The Arab Spring, Iran's nuclear ambitions, the Iraq war, and the Syrian civil war--these contemporary conflicts have deep roots in the Middle East's postwar emergence from colonialism.
In The Pragmatic Superpower, foreign policy experts Ray Takeyh and Steven Simon reframe the legacy of U.S. involvement in the Arab world from 1945 to 1991 and shed new light on the makings of the contemporary Middle East. Cutting against conventional wisdom, the authors argue that, when an inexperienced Washington entered the turbulent world of Middle Eastern politics, it succeeded through hardheaded pragmatism--and secured its place as a global superpower.
Eyes ever on its global conflict with the Soviet Union, America shrewdly navigated the rise of Arab nationalism, the founding of Israel, and seminal conflicts including the Suez War and the Iranian revolution. Takeyh and Simon reveal that America's objectives in the region were often uncomplicated but hardly modest. Washington deployed adroit diplomacy to prevent Soviet infiltration of the region, preserve access to its considerable petroleum resources, and resolve the conflict between a Jewish homeland and the Arab states that opposed it.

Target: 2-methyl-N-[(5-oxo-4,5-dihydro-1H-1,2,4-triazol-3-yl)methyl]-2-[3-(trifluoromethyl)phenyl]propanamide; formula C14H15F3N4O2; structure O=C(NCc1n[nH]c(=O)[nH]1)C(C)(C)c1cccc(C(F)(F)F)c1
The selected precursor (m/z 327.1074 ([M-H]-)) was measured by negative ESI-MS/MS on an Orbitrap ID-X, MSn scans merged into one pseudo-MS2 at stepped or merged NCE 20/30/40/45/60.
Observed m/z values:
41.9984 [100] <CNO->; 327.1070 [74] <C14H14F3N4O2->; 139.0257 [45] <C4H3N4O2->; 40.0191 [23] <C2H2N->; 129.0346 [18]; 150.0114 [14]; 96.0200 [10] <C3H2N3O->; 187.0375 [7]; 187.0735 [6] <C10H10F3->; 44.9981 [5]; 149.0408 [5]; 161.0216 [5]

The Pragmatic Superpower provides fascinating insight into Washington's maneuvers in a contest for global power and offers a unique reassessment of America's cold war policies in a critical region of the world. Amid the chaotic conditions of the twenty-first century, Takeyh and Simon argue that there is an urgent need to look back to a period when the United States got it right. Only then will we better understand the challenges we face today.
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